A 53-year-old woman with a history of a suprasellar meningioma resected nine years ago with recurrence of a 4.5×2 cm mass one year ago and recent ventriculoperitoneal (VP) shunt placement for hydrocephalus presented with altered mental status (AMS) and hallucinations. She was admitted for radiation therapy to the mass. The patient had little improvement in her mental status four weeks into a six-week, 4860 cGy course of photon therapy.
The internal medicine service was consulted for new onset tachycardia (103), hypotension (83/55), and fever (38.6 C). Laboratory data revealed a white blood cell count 4.8 x 109 cells/L, sodium 137 mmol/L, potassium 4.1 mmol/L, chloride 110 mmol/L, bicarbonate 28 mmol/L, blood urea nitrogen 3 mg/dl, creatinine 0.6 mg/dl, and glucose 91 mg/dl. Thyroid-stimulating hormone (TSH) was low at 0.38 mIU/mL. Urine specific gravity was 1.006. Workups for infectious and thromboembolic diseases were unremarkable.
Hypopituitarism is a disorder of impaired hormone production from the anterior and, less commonly, posterior pituitary gland. The condition can originate from several broad categories of diseases affecting the hypothalamus, pituitary stalk, or pituitary gland. In adults, the etiology is often from the mass effect of tumors or from treatment with surgery or radiotherapy. Other causes include vascular, infectious, infiltrative, inflammatory, and idiopathic. Well-substantiated data on the incidence and prevalence of hypopituitarism is sparse. It has an estimated prevalence of 45.5 cases per 100,000 and incidence of 4.2 cases per 100,000 per year.1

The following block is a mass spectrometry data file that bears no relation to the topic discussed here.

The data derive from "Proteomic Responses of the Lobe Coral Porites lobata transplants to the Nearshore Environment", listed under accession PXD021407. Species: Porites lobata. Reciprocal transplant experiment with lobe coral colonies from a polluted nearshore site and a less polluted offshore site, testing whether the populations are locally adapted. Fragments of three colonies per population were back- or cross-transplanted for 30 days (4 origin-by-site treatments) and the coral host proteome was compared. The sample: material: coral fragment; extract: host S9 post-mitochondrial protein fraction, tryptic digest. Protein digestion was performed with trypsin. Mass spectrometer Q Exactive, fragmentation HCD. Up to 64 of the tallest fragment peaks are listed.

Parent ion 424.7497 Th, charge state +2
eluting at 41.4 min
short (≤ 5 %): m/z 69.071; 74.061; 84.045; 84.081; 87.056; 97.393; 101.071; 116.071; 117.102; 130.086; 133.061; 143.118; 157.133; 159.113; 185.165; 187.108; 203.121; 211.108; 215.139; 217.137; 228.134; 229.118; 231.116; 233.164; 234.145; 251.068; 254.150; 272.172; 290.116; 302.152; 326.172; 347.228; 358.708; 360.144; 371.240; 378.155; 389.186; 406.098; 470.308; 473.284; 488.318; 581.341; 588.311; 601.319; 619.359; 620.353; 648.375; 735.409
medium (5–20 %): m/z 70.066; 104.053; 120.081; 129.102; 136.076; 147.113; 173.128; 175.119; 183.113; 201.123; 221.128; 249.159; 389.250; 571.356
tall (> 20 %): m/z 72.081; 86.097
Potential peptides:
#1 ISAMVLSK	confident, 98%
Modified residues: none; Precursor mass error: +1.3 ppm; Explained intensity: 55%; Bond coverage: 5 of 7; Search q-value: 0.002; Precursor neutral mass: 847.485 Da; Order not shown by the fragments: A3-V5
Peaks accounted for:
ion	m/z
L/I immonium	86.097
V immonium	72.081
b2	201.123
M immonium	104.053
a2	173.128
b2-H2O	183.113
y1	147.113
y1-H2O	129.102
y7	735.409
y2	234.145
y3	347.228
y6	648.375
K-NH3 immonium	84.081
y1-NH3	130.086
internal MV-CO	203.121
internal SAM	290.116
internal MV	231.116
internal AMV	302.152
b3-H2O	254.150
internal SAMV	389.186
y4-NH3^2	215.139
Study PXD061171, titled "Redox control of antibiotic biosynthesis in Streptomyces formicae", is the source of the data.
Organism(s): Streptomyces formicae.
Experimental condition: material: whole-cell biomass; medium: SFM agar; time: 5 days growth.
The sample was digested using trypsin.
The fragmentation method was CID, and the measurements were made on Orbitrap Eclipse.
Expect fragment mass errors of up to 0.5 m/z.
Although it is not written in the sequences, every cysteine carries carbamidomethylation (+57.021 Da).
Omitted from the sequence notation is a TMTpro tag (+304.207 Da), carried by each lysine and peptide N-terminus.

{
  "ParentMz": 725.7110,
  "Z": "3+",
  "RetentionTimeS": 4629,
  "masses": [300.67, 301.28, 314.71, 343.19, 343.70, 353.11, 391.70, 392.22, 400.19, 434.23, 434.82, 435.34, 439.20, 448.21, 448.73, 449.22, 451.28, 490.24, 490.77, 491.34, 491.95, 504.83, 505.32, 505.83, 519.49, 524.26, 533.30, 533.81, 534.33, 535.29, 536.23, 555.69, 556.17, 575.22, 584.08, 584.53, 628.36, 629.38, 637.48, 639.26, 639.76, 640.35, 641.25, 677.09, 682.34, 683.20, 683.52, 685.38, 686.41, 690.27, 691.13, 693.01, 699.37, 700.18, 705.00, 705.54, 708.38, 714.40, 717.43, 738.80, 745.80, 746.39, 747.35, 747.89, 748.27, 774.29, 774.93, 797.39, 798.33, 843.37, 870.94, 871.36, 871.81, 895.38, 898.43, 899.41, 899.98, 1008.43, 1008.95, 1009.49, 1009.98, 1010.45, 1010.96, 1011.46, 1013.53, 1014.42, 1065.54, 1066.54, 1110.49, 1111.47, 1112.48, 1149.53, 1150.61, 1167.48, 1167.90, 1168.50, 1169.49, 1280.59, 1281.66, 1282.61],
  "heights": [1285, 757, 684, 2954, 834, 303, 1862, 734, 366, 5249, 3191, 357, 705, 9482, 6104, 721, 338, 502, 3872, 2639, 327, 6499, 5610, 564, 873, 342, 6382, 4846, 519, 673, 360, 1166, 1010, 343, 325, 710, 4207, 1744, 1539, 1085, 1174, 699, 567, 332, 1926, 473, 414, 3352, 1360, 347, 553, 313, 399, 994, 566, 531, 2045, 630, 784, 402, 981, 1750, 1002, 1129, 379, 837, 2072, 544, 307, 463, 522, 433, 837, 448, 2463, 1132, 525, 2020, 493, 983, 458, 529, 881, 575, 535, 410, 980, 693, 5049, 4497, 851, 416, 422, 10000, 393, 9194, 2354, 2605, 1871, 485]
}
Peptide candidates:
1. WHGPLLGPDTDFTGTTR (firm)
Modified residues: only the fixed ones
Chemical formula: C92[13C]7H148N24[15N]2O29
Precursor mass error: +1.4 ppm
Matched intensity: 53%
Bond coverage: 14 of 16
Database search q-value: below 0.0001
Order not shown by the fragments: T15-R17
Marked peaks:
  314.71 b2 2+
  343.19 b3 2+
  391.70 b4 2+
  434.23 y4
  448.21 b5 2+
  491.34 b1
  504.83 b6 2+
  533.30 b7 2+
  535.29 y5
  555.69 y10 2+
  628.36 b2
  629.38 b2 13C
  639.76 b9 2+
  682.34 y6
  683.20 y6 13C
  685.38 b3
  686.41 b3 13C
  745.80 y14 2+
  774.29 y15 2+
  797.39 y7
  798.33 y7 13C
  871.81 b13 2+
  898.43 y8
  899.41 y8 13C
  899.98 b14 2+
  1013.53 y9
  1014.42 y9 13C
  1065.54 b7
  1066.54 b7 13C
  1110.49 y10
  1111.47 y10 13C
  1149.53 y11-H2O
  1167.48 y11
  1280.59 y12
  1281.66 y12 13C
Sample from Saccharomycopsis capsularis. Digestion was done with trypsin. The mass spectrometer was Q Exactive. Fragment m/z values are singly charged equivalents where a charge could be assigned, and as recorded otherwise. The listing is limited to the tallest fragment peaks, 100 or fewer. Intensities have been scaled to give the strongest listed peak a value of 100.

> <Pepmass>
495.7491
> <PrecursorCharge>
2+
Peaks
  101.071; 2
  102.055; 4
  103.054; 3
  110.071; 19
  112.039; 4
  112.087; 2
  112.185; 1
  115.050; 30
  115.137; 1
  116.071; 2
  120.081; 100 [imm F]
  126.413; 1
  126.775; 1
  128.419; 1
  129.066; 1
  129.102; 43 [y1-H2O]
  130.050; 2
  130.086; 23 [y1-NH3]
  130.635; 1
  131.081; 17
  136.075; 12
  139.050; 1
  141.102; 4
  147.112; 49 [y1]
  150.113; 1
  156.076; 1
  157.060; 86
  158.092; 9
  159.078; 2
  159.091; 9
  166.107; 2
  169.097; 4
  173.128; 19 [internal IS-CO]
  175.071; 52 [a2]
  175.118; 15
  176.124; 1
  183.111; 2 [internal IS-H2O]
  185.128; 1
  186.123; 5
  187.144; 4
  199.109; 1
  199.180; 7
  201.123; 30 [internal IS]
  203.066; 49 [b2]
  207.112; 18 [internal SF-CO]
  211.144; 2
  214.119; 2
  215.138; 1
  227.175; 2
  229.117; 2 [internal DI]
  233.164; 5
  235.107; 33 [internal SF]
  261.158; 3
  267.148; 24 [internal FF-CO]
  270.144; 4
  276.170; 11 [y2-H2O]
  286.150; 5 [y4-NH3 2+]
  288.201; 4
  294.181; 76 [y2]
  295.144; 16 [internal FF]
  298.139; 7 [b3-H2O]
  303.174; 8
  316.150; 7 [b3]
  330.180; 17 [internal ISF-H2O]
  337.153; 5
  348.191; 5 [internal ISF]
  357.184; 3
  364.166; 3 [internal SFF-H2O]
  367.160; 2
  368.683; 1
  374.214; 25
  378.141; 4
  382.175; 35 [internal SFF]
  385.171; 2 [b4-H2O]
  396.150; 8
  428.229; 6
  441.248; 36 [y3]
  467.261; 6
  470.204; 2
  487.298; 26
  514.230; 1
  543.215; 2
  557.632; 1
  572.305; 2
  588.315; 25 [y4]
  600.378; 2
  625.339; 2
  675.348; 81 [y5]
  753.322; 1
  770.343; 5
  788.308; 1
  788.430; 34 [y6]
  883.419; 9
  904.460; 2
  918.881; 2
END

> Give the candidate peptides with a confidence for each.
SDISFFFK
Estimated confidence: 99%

Clinical manifestations of hypopituitarism depend on the type and severity of hormone deficiency. The consequences of adrenal insufficiency (AI) range from smoldering and nonspecific findings (e.g. fatigue, lethargy, indistinct gastrointestinal symptoms, eosinophilia, fever) to full-fledged crisis (e.g. AMS, severe electrolyte abnormalities, hemodynamic compromise, shock). The presentation of central AI (i.e., arising from hypothalamic or pituitary pathology) is often more subtle than primary AI. In central AI, only glucocorticoid (GC) function is disrupted, leaving the renin-angiotensin-aldosterone system and mineralocorticoid (MC) function intact. This is in stark contrast to primary AI resulting from direct adrenal gland injury, which nearly always disrupts both GC and MC function, leading to more profound circulatory collapse and electrolyte disturbance.2
Aside from orthostatic blood pressure or possible low-grade fever, few physical exam features are associated with central AI. Hyperpigmentation is not seen due to the lack of anterior pituitary-derived melanocortins that stimulate melanocytes and induce pigmentation. As for laboratory findings, hyperkalemia is a feature of primary AI (due to hypoaldosteronism) but is not seen in central AI. Hyponatremia occurs in both types of AI and is vasopressin-mediated. Hyponatremia is more common in primary AI, resulting from appropriate vasopressin release that occurs due to hypotension. Hyponatremia also occurs in secondary AI because of increased vasopressin secretion mediated directly by hypocortisolemia.3,4
In summary, hyperpigmentation and the electrolyte pattern of hyponatremia and hyperkalemia are distinguishing clinical characteristics of primary AI, occurring in up to 90% of cases, but these features would not be expected with central AI.5
In the hospitalized patient with multiple active acute illnesses and infectious risk factors, it can be difficult to recognize the diagnosis of AI or hypopituitarism. Not only do signs and symptoms frequently overlap, but concomitant acute illness is usually a triggering event. Crisis should be suspected in the setting of unexplained fever, dehydration, or shock out of proportion to severity of current illness.5